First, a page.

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Published: October 30th 2013
This short and sweet story is about Mr. Lahmudin Surkian. He lives in a village next to a forestry concession I was recently working in. In fact he was the 1st person to live there, before it was a village and before it was a forestry concession. A time when herds of elephants still roamed the land and tigers, too.
Mr. Lahmudin not only feels a special connection to the forests, but even to specific trees. Maybe it was his time spent living with the Anak Dalam, the children of the forest, many of whom don't have contact with the "modern" world and live close to nature. However the connection was nurtured, it is deep and sincere, just like the twinkle in Mr. Lahmudin's eyes.
He's certainly less than enthused by the slash and burn agriculture and forest clearing practices that have driven the elephants and tigers away. In fact next year he will be looking for a new place to call home back in the forest, away from "civilization." Mr. Lahmudin proclaimed, "Without the forest there can not be people."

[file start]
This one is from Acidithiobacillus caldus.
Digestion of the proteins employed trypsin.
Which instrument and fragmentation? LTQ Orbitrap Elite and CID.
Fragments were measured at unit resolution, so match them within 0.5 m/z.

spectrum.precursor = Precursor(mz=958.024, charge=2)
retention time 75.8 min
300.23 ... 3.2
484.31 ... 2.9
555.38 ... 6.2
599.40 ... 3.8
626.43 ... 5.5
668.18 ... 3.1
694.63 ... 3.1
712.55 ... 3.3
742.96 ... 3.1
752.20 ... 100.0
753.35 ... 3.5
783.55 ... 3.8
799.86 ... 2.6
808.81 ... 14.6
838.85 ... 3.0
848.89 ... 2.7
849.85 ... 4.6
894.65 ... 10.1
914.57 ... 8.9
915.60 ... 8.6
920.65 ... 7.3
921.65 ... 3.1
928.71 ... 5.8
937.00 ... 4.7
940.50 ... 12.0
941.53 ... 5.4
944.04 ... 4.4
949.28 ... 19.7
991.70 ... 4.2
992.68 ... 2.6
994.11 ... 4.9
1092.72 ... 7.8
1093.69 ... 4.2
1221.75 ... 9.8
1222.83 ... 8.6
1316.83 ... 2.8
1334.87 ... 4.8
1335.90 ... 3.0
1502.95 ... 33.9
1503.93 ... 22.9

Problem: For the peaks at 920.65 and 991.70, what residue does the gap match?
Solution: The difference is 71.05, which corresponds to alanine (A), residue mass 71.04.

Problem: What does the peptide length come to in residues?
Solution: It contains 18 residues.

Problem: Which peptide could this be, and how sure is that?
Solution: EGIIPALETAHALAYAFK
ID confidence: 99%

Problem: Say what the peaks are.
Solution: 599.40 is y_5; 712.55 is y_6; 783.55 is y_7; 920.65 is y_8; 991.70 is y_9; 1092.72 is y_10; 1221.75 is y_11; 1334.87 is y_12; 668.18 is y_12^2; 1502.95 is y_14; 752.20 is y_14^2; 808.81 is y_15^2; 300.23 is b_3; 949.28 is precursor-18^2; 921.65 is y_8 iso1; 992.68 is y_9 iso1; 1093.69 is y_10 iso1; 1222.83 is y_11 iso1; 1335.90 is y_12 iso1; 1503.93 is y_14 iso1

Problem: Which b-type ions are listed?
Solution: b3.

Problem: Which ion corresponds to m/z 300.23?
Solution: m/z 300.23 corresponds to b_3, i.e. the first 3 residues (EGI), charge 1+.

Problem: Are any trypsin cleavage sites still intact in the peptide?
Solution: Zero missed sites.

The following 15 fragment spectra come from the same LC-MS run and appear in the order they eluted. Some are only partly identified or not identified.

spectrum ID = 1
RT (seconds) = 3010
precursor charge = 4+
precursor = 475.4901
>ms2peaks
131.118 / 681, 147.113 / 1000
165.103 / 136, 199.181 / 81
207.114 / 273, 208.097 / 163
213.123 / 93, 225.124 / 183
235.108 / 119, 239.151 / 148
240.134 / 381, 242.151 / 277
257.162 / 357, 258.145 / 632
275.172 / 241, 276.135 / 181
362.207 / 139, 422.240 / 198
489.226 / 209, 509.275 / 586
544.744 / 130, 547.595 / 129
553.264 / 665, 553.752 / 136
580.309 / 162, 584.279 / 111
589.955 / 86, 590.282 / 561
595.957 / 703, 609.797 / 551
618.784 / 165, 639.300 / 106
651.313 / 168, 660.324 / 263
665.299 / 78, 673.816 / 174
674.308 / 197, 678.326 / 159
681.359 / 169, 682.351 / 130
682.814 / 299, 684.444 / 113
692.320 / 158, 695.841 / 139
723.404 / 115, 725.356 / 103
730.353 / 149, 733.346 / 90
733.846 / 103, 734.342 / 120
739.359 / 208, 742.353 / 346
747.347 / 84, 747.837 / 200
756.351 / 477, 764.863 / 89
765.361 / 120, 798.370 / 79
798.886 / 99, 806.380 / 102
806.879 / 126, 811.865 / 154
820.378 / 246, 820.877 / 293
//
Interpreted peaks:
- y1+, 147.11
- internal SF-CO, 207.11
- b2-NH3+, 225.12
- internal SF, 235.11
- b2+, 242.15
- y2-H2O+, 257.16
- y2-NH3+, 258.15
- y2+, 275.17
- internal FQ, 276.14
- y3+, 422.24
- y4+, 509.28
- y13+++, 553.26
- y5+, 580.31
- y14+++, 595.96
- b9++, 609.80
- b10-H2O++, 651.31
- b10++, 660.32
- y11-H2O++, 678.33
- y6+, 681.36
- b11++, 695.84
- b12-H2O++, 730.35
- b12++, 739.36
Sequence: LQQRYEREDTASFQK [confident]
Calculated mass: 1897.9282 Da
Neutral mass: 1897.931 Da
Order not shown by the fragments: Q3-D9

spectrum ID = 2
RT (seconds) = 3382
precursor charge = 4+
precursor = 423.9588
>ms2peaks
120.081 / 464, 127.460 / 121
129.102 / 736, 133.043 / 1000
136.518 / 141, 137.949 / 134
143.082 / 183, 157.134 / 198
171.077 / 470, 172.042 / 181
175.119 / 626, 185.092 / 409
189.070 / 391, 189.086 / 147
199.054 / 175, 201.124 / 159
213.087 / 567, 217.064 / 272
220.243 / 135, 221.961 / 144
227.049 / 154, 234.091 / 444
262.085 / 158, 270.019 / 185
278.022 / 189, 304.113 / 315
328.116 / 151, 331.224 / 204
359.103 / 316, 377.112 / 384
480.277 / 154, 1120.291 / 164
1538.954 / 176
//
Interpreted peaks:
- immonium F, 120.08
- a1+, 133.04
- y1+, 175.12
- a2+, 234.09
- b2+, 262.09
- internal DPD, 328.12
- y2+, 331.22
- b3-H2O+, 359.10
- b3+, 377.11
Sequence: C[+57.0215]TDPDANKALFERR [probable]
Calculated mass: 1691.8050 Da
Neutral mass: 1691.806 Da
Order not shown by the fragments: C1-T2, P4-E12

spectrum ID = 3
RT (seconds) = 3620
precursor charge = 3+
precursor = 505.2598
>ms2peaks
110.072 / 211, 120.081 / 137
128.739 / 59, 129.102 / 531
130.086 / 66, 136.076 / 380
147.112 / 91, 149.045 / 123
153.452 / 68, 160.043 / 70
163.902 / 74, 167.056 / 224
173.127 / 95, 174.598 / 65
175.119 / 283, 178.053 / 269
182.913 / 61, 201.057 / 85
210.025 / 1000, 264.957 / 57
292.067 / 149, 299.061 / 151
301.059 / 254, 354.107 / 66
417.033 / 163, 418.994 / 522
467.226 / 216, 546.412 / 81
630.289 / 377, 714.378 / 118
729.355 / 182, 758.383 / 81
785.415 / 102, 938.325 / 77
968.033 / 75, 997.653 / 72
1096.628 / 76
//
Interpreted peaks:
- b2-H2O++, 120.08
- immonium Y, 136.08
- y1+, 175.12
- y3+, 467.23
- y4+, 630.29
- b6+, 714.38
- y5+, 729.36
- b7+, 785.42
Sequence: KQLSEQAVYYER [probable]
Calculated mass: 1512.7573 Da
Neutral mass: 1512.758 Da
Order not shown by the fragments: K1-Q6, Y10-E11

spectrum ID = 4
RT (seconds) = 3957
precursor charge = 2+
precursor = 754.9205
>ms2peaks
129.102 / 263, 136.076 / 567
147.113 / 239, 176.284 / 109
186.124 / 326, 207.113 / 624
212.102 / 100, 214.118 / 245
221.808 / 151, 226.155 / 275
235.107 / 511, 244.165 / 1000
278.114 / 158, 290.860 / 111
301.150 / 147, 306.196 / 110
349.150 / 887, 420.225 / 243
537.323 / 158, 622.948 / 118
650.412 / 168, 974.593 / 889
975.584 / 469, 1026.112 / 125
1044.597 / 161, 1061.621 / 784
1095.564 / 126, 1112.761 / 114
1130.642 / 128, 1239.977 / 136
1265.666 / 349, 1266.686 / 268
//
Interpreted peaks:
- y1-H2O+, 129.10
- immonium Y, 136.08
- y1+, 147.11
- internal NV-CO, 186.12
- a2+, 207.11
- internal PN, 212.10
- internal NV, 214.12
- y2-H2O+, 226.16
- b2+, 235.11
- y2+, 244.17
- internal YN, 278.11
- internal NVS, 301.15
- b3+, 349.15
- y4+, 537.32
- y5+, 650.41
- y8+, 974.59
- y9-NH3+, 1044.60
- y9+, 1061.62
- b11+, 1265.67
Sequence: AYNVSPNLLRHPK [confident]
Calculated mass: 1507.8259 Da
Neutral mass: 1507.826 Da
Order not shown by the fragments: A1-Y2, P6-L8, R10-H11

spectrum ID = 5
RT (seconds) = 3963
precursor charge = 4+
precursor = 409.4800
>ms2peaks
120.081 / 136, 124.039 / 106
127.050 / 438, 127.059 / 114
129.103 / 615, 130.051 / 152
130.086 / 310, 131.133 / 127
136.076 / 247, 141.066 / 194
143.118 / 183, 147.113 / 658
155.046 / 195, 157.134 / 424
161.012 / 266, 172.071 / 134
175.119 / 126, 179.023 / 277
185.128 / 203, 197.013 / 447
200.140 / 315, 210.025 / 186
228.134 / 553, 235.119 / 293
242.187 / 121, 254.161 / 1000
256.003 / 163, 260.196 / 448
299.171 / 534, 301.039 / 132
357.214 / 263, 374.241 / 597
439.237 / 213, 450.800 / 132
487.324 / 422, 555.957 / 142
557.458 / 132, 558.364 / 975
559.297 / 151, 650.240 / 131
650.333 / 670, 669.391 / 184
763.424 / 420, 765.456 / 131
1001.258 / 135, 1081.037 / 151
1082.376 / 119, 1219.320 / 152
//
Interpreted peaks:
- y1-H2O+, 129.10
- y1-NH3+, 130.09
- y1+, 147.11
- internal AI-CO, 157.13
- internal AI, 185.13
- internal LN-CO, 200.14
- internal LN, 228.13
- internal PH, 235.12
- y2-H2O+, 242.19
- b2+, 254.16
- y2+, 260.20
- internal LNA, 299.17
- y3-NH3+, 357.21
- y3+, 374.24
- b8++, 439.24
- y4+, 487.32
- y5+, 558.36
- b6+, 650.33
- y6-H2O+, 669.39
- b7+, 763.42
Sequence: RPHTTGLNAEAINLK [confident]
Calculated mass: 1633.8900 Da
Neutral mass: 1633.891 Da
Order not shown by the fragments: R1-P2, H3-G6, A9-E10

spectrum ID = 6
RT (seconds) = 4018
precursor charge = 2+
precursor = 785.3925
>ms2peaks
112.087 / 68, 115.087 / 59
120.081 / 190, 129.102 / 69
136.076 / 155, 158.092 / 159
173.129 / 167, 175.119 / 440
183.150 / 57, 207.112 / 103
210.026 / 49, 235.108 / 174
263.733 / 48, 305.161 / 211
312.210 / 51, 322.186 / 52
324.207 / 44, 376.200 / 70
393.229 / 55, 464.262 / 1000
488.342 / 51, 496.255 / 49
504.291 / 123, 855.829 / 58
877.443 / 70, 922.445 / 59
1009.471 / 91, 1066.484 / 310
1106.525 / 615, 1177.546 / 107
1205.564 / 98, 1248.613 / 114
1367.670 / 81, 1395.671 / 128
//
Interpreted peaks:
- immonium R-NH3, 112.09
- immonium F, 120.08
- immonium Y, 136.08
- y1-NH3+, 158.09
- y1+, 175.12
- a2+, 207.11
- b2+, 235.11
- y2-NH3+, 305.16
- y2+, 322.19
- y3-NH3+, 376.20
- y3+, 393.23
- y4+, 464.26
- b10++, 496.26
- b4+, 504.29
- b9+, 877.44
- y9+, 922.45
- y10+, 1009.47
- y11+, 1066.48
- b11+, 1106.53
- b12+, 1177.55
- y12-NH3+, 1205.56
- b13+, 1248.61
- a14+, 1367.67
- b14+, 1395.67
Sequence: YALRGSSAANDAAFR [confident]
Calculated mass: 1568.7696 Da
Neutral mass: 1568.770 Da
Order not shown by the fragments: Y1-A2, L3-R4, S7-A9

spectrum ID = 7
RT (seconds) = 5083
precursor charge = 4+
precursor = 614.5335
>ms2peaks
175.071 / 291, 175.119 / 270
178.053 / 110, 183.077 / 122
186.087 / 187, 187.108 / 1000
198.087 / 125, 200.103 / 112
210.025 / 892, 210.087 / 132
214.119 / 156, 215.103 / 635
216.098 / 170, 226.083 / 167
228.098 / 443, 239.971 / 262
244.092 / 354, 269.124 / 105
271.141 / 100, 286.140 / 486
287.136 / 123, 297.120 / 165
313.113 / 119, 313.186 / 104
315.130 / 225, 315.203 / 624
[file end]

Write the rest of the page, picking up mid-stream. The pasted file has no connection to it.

This refreshing conversation took place over lunch and afterwards he invited Arief (botanist), Didi (mammalogist) and me
(vagabond) to his house. There he showed us one of his prized works, gaharu tree saplings. This tree is valued for its aromatic bark and has been logged to the point of now being endangered. So Mr. Lahmudin grows them, plants them in the forest and gives them away for other people to plant including us on this fine day.
The next day over breakfast he asks through Arief if I had something I would want to give him to remember me by. I really doubted I had anything in my field belongings that would be suitable, but I promised to check. Back in my room I rifled through my pack and managed to find the perfect gift.
It was an Irish shamrock that my dear friend and also second mother (I've needed a lot mothering along the way), Joanie Skinner had given me to bless my journey last year. I gave it to Mr. Lahmudin the next day having Arief translate that i wanted to bless his journey in finding a new home in the forest. His eyes lit up, and he clasped my hand and pulled me into a big hug.
It was obvious he
was very appreciative of my small gesture, and the next day he had written me a letter. He expressed his gratitude indeed, even quoting an old traditional song. Now it was my turn to give this dear old man a big hug! Arief again translated for Mr. Lahmudin and he said that he had been a porter for many foreigners over the years including some scientists, but he had never met any foreigner as kind as me.
Mr. Lahmudin left me with the 3 questions he lives by.
• Who am I?
• What do I live for?
• Where do I go back to?
The answer to the last question for Mr. Lahmudin is definitely the forest! Good bye old man, fare thee well.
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